Over the next several months, YUR tried to get its app approved time and time again, only to be denied for several nebulous reasons.
When YUR was rejected from the regular Oculus app store — a problem that many developers have complained about since the Quest started becoming popular — it turned to SideQuest to distribute its app. While SideQuest has become the “bastion of freedom” for Oculus developers looking to stay away from Facebook’s difficult app approval methods, it also reaches a significantly smaller user base because it requires extra steps to get working.
Over the next several months, YUR tried to get its app approved time and time again, only to be denied for several nebulous reasons. Once, the app was rejected citing performance — a legitimate concern given that the Quest line of VR headsets runs off lower-power mobile chipsets — but metrics provided by YUR proved this wasn’t an actual issue. Later, it was rejected citing privacy concerns over what data the app collects and where it’s stored. Again, a legitimate claim but one that could, ultimately, be raised over far more apps than just this one.
“The very pointed concern that I have with Facebook is how they literally just blocked us and then developed a competing app,” Liv told Android Central. In other words, Liv got Sherlocked.
When it was revealed in late 2020 that Oculus Move had been under development the entire time YUR was trying to get in the Oculus app store, red flags went up at YUR. Just how much data did Oculus have from YUR? How much of the development of the YUR Fit app did Oculus mirror with Oculus Move? These, and many other questions, were brought up in our nearly hour-long chat with Liv, who is no longer working with YUR, Inc. or LIV — the very companies he helped found.
This wasn’t just any fight for Liv. This was a fight that started when he co-founded the eponymous company in 2017 — a mixed reality capture tool that forged a living for many VR YouTube streamers — which, ironically, has also seen its features mirrored in the Oculus app you can find on your phone, also known as Oculus Mixed Reality Capture.
There is no real recourse for developers who feel they have been wronged.
As with many Sherlocking cases, both Oculus Move and Oculus Mixed Reality Capture can be chalked up to the natural evolution of the platform. After all, how could you argue against that logic when both things clearly fit the platform like a glove? The issue here revolves more around who owns the idea, both intellectually and legally, and why there doesn’t seem to be any real recourse for developers who feel they have been Sherlocked.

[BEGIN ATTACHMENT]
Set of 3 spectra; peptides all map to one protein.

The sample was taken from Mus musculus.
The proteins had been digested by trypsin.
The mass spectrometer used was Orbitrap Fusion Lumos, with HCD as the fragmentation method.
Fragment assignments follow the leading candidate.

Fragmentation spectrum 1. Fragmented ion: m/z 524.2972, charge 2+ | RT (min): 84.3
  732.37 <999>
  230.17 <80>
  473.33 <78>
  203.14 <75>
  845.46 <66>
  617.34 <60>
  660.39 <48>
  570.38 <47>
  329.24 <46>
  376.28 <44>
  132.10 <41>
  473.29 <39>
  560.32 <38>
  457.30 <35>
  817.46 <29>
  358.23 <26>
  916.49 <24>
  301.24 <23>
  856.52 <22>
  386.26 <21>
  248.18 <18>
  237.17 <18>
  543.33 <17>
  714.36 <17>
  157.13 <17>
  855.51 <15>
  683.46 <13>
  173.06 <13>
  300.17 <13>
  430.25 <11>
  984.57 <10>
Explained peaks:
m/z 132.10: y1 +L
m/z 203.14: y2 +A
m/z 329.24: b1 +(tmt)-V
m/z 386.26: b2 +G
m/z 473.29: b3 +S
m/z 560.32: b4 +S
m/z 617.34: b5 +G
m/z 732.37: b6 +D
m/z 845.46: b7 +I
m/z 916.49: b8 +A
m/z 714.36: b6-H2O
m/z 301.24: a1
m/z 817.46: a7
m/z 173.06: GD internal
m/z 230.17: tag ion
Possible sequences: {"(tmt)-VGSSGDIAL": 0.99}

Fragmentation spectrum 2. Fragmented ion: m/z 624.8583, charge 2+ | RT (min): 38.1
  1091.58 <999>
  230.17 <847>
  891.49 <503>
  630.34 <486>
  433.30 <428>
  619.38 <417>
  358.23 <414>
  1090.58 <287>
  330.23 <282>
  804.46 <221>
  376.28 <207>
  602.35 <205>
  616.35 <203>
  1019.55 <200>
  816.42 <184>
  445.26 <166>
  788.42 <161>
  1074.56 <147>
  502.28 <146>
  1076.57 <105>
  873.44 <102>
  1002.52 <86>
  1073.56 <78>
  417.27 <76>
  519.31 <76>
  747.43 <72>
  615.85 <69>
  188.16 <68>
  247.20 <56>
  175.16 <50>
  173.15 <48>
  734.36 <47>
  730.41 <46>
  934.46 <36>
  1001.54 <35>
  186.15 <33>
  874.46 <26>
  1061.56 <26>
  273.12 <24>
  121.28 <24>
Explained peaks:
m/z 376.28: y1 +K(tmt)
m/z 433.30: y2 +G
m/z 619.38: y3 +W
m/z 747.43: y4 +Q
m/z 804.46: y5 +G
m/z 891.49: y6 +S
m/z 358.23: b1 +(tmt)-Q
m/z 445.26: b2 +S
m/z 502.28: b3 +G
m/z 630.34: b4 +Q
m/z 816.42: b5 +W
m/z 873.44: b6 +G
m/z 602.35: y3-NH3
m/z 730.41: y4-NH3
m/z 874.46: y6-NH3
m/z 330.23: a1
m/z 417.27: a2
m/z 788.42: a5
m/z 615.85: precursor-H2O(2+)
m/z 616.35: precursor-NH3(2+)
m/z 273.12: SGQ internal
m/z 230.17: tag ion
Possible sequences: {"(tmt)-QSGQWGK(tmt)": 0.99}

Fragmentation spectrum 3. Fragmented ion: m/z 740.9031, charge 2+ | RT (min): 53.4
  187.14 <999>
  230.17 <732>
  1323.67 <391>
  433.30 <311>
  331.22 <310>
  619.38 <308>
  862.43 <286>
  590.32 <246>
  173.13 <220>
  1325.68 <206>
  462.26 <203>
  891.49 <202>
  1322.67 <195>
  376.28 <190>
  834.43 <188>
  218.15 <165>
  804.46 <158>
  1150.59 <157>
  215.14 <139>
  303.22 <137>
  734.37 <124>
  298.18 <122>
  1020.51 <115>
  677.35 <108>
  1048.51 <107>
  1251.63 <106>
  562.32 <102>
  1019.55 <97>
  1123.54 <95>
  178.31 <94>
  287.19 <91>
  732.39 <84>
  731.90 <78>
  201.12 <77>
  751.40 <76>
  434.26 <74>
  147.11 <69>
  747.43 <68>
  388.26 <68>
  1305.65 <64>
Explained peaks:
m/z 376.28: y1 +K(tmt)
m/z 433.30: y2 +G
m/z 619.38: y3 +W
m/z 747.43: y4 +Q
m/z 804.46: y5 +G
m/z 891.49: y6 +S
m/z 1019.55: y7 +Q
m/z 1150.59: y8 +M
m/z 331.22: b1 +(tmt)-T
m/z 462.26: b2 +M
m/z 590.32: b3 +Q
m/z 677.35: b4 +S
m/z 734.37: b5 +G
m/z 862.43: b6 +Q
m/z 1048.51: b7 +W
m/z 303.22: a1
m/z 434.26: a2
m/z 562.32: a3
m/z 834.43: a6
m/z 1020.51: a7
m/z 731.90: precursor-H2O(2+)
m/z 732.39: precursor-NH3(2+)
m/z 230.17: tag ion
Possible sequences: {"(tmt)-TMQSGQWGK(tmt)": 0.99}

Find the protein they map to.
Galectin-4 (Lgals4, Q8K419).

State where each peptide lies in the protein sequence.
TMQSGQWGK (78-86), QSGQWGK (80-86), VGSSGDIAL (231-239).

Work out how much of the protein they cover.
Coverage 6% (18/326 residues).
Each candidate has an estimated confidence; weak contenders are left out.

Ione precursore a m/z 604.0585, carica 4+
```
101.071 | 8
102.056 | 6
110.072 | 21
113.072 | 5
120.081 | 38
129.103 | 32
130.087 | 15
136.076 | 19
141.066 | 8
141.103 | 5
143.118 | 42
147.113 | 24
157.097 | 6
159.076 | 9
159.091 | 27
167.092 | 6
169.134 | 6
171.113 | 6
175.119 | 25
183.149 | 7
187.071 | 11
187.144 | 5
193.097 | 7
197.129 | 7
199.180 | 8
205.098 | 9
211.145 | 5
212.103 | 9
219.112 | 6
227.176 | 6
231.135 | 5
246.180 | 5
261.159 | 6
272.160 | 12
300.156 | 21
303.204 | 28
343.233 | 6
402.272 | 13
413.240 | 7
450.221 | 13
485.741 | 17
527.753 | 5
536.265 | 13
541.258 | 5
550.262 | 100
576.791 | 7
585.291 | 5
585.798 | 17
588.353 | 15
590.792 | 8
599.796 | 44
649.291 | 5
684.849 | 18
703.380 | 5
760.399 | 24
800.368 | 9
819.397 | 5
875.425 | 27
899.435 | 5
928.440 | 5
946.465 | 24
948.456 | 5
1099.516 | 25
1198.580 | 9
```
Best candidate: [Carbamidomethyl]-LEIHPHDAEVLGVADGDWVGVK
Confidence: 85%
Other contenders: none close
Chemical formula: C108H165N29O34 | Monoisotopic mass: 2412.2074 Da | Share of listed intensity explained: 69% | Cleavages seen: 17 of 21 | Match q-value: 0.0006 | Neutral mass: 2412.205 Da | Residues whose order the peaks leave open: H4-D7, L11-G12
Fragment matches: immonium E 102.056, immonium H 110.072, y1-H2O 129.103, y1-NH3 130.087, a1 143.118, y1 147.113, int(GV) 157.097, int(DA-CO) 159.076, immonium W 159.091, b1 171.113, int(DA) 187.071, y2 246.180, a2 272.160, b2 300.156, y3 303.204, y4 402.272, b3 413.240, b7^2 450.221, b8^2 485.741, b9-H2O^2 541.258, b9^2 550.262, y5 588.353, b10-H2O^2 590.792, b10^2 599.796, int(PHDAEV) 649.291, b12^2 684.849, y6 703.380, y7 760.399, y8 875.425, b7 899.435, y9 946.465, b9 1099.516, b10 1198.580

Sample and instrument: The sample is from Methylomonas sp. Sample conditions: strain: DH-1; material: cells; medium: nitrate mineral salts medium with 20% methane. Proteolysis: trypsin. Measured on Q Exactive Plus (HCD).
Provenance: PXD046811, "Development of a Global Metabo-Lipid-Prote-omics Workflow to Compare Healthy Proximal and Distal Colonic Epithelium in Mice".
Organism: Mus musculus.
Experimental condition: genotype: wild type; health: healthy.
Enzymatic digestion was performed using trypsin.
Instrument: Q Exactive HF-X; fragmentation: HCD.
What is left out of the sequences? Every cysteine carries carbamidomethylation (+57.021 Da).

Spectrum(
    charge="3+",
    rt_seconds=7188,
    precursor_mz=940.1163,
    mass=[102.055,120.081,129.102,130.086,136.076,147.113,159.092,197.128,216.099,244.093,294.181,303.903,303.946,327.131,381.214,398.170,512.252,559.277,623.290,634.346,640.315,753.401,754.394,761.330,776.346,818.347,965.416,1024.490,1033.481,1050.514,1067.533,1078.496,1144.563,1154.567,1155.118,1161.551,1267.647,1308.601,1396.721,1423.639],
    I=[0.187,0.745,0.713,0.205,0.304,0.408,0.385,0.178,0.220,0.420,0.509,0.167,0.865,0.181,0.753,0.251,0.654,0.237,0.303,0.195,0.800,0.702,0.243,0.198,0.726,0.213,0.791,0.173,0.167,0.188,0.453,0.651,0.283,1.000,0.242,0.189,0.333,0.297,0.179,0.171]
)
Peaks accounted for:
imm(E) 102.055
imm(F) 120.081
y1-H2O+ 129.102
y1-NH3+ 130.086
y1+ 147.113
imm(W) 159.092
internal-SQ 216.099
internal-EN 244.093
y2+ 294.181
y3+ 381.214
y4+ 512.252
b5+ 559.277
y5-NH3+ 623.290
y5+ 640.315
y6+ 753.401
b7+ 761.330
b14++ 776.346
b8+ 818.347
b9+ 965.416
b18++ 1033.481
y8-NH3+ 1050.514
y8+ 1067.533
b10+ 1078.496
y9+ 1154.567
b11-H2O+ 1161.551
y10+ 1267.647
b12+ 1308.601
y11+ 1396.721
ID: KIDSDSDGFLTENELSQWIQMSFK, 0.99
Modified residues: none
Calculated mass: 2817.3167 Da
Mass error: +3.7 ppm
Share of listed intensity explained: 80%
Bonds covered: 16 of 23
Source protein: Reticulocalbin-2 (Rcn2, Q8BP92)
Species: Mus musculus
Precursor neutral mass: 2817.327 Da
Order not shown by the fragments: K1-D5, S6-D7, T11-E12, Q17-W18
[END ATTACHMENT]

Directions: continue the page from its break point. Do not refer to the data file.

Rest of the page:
A Facebook spokesperson told us that “All apps on the Oculus Store are required to meet the same technical requirements that ensure users enjoy a high-quality and safe experience. We understand some developers may disagree with those requirements, but we apply them consistently. Apps that cannot meet those requirements cannot ship on the Store. We do not review apps for any purpose other than to test the app being reviewed. And when we test an app, we do not use data from those tests for other purposes.”
Facebook’s response is one that will surely be called into question by developers like Liv, who say they have experienced the exact opposite of the company’s claims.
Walled garden fortifications
Source: Nick Sutrich / Android Central
Just as we’ve seen with the Right to Repair movement, the idea that you actually own the device you purchased — or, in a developer’s case, can just develop anything they’d like on any given device — is a bit of a legal grey area. As it stands, companies like Google, Apple, and Facebook are the gatekeepers for what can be bought and sold on their app stores.
In a way, it’s like the existing retail model; in order for customers to get your products, you have to find a retailer that is willing to sell your products. The problem with this analogy is that, in the retail industry, there’s actual competition. If Walmart won’t sell your product, you can just as easily go to another big-box retailer like Target. If that fails, there’s almost always some specialized…
Read More:How one developer got shamelessly ‘Sherlocked’ by Facebook